|Atta Ullah Khan Niazi 'Essakhelvi'|
On the northern outskirts of Rawalpindi and bleeding into the newer residential zones of Islambad lies an area called Pirwadahi. It is a gritty industrial section dominated by small workshops specialising in metal work, auto repair and the wholesale trade of plumbing supplies. Pirwadahi is also the home of an enormous long distance bus terminus. Huge, garishly decorated Bedford buses from all across Punjab, NWFP and the Northern Areas grind their gears, belch their exhaust and exercise their whistling air horns as they move in and out of Pirwadahi 24/7.
If you visited, as I did many times in the 80’s and 90’s, the music you would hear booming out over the mechanical racket was nine times out of ten that of Atta Ullah Khan Niazi. From every bus, Suzuki and taxi, from every garam hamam (hot bath), barbershop and tea stall, indeed from the very smoky sky itself the spirited, passionate voice of Essakhelvi (the one from Essa Khel) kept everything moving and warm.
Atta Ullah Khan is another giant of the Cassette Wars. Just as Jagjit and Chitra Singh and Pankaj Udhas stormed the staid, conservative bastions of the Music Industry in India, Essakhelvi grabbed the Pakistani Industry by the throat and throttled it. He bypassed the critics and ignored the national TV and Radio system which dispensed airplay and recordings with the stinginess of a Marwari moneylender, and sang directly to the public.
The early 80s saw lower middle class workers returning from the Gulf relatively cashed up. In their luggage they brought the cassette player, which in the blink of an eye, was installed in every vehicle and home. DIY recording studios churned out all manner of music in all of Pakistan’s many regional languages and at the forefront was the tall dark and handsome man from Mianwali, in western Punjab. Singing in Seraiki, the dialect of Punjabi that dominates western and southern Punjab, his searing impassioned songs caught on like wildfire. The first tape I had of his was a locally produced one. The cover was a photocopy of a photocopy of a blurred picture with grossly misaligned artwork. But the music was raw and real. There was nothing nakli (fake) about him whatsoever.
Since cassettes existed for some time in a parallel universe inhabited only by the working joes of Pakistan, Atta Ullah Khan reigned supreme and unchallenged. His songs were not classicly derived, they were not ghazals but they weren’t exactly folk music. They were a bit too racy for that. And they were a far cry from the well financed film music. For the labouring men around Pirwadahi, Atta Ullah Khan was their version of Elvis Presley. His music was as liberating, relevant and as vital as rock 'n roll was to American kids three decades earlier.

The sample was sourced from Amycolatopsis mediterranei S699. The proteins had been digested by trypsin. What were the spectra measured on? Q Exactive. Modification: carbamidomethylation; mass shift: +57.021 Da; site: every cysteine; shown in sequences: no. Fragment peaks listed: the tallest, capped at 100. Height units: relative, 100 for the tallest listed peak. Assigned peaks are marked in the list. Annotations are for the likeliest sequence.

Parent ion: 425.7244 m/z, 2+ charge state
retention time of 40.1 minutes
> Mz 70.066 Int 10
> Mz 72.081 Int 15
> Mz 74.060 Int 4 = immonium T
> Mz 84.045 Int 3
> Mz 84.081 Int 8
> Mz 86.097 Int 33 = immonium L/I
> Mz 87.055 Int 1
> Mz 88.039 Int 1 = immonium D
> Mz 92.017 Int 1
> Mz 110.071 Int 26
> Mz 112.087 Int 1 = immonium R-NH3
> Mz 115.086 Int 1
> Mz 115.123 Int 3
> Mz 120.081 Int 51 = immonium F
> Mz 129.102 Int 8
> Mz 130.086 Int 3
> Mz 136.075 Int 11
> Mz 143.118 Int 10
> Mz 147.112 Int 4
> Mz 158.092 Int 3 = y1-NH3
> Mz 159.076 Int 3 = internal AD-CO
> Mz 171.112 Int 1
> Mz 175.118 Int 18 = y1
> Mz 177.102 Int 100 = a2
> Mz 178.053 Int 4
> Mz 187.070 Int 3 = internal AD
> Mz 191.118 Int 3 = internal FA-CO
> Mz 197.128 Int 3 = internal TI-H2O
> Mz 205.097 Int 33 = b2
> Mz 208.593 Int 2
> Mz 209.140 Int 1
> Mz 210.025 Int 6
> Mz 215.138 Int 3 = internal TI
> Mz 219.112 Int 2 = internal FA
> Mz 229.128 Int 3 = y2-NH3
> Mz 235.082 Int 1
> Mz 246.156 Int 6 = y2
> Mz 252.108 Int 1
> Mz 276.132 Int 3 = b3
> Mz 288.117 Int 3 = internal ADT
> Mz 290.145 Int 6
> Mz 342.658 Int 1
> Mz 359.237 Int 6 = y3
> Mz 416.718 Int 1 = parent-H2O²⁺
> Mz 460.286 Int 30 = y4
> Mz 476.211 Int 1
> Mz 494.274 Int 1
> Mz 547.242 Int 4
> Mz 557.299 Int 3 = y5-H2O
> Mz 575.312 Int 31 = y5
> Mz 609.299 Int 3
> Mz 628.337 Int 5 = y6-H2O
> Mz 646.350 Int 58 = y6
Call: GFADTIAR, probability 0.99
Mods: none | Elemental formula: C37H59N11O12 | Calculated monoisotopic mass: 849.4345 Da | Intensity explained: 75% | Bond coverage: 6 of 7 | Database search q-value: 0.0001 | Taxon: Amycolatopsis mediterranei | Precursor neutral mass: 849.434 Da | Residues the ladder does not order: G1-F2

When I discovered him in the mid-80s he was still scorned by the educated and sharif classes. But eventually Pakistan TV and Radio gave in and in exchange for him singing a few songs in Urdu and smoothing the rough edges of his raucous lively performances he was admitted into the Castle. These days he is considered one of the country’s greatest artists and embraced by music lovers on both sides of the Pakistan border. An elder statesman, now, he enjoys a blessed ‘cool’ status with the in crowd and has appeared regularly on the critically and artistically acclaimed Coke Studio Show.
The collection I share tonight is put together by friends who run a music shop in Rawalpindi. It includes several of his biggest hits (Qameez Teri Kaali, Ae Theva) and literally rocks out of the speakers. While his early tapes were plain raw soul music these songs are from the era of his greatest popularity. Finely constructed with keening females choruses, galloping drums and the sort of tight beats only the Punjabis can come up with the songs are full of references to Mianwali and Essa Khel (his home district and village) as well as the requisite unrequited love, unbearable and lonely nights and broken hearts. But what is so good is his voice, which sways and rides the waves like a kite in a brisk springtime wind.
This set runs like an Express bus from Mianwali. It lurches and hurtles through the night never quite letting up until at last it rolls softly and triumphantly into Pirwadahi with the lovely ballad Mahiya.
Once again, the taxi, bus and truck drivers have their fingers on the pulse!
01 Johk Ranjan Di Jana
02 Qamees Tedi Kali
03 Ae Theva
04 Rattan Lambiayn Raatan
05 Rasha Rasha Rasha
06 Pama Khade Shah
07 Pyar Naa Nasahi
08 Tu Nahain To Terian Yaddan